Category Archives: Intent of the Day

The Hospice Diaries: Transcending the Traditional

HAND IN HAND IS THE ONLY WAY TO LANDThis morning, as I lie in bed, contemplating what the next few days might bring forth on all planes–physically, emotionally, intellectually, spiritually–what the days could look like, I begin to wonder how I could possibly best manage to “enjoy” them.

As I contemplate how to cope with moving my mother from hospital to hospice, the word “creativity” bubbles to the surface.

cre·a·tiv·i·ty – [kree-ey-tiv-i-tee] / noun (source: dictionary.reference.com)

The ability to transcend traditional ideas, rules, patterns, relationships, or the like, and to create meaningful new ideas, forms, methods, interpretations, etc.; originality, progressiveness, or imagination: the need for creativity in modern industry; creativity in the performing arts.

Precisely!  I set my intention to transcend all that is traditional; to question the agreed upon realities–the thoughts, feelings, patterns, relationships that our culture has embedded into my mind (our minds) about death, dying, hospice, family, love, self.   I set my mind to create new meaningful ideas and expressions, to utilize the most under-utilized resource that humans have: the imagination.

I breathe and imagine.  I imagine how it feels to be soothed and comforted.  I am strengthened by the calm.  I imagine slowly and carefully moving through the day, perhaps slipping once or twice into a dark spot, but always able to catch myself and, once again, find calm.  Serenity and peacefulness are there once more to comfort.  While my inner-resources are sometimes obfuscated by clouds, I realize that they are always there for the taking.  I need only remember that they are there.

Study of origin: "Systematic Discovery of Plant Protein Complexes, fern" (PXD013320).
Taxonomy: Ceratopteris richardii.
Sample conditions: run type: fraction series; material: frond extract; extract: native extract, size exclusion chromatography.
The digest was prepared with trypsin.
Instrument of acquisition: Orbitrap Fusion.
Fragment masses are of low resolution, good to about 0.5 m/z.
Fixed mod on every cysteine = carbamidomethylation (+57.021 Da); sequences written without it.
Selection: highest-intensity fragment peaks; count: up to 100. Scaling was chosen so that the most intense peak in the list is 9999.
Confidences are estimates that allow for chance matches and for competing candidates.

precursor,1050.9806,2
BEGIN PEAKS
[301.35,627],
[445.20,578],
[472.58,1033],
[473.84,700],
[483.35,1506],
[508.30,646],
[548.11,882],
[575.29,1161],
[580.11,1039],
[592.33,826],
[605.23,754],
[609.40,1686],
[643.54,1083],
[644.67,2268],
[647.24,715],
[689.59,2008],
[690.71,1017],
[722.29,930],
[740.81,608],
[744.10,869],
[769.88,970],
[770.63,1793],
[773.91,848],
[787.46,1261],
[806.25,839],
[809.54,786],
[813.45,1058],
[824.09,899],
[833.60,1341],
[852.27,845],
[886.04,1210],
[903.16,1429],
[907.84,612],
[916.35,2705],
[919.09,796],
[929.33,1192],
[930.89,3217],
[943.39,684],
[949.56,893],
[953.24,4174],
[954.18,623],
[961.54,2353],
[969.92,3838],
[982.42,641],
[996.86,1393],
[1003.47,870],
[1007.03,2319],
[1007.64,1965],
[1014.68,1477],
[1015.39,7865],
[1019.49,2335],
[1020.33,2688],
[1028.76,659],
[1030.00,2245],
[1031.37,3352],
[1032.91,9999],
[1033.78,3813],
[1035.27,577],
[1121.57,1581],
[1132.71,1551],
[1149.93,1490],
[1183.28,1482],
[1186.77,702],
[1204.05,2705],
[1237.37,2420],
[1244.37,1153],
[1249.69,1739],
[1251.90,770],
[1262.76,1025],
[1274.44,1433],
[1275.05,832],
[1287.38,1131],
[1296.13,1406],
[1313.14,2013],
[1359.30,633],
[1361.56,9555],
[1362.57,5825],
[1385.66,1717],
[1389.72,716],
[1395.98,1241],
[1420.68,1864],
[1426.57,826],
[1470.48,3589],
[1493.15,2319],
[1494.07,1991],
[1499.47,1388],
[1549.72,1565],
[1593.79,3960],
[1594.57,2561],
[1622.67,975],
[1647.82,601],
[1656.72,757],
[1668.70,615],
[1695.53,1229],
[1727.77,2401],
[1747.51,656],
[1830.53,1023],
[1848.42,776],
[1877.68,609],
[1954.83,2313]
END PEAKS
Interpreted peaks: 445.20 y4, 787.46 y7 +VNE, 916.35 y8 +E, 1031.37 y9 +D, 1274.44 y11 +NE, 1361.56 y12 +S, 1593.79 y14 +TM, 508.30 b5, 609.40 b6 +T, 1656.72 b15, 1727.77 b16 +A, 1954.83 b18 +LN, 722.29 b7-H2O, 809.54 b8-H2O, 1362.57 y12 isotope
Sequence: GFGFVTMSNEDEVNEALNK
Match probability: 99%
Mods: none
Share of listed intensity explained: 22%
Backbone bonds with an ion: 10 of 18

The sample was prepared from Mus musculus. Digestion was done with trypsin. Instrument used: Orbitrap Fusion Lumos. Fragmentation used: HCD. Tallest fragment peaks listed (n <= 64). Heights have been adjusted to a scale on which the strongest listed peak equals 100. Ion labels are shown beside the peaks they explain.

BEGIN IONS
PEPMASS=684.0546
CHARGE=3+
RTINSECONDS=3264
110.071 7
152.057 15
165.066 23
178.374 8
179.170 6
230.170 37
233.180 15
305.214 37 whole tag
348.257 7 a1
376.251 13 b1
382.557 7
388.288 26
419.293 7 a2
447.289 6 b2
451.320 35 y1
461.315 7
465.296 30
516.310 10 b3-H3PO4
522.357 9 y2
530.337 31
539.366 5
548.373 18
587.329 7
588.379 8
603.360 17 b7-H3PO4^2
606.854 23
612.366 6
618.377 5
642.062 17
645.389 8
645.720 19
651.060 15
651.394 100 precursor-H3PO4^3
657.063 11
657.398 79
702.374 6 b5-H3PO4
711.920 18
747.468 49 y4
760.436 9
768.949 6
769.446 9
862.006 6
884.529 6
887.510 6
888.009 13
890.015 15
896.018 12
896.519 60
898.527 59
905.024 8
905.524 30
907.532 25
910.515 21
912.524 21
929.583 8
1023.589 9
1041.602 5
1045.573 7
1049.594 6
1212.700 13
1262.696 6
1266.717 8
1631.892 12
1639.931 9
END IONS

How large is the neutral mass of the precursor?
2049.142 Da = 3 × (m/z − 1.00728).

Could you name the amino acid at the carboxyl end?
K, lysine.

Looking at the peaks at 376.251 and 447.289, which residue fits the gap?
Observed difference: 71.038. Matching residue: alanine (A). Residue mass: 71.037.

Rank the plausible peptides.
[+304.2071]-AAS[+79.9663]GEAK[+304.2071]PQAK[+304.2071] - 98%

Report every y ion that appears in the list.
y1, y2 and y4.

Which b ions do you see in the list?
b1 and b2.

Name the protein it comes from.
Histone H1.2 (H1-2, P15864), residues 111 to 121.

In knowing this to be true, in knowing that I have the ability access serenity, which enables me to clear a path to be fully present in these most extraordinary days, I am able to find satisfaction; to “enjoy.”

Spread the word–NOT the icing!

Janice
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For the best life and wellness wisdom, visit:  Our Lady of Weight Loss

photo by: Neal.

It’s 2013 and Time to Leap!

Usually i fly but this time i decided to leapThis is the year to give up procrastination and excuses. This is is the year to begin what you have been dreaming about.

You can make the best most elaborate plans.

But the hardest step to any goal is simply the first.

If you take the first step, the last step will take care of itself.

There aren’t thousands of steps in the fulfillment of your goals, there is simply ONE.

It can often be overwhelming to think of all the elements to your vision. Sometimes you might feel paralyzed by fear, thinking of everything you need to do and how it’s going to happen.

Don’t think of EVERYTHING you need to do. Simply think of the one action step that is right in front of you, right now.

Can you simply do that one action step that is NEXT for you right now?

Perhaps it’s that one phone call?

Or writing that one email?

Or doing one hour of research?

Or walking one time around the block?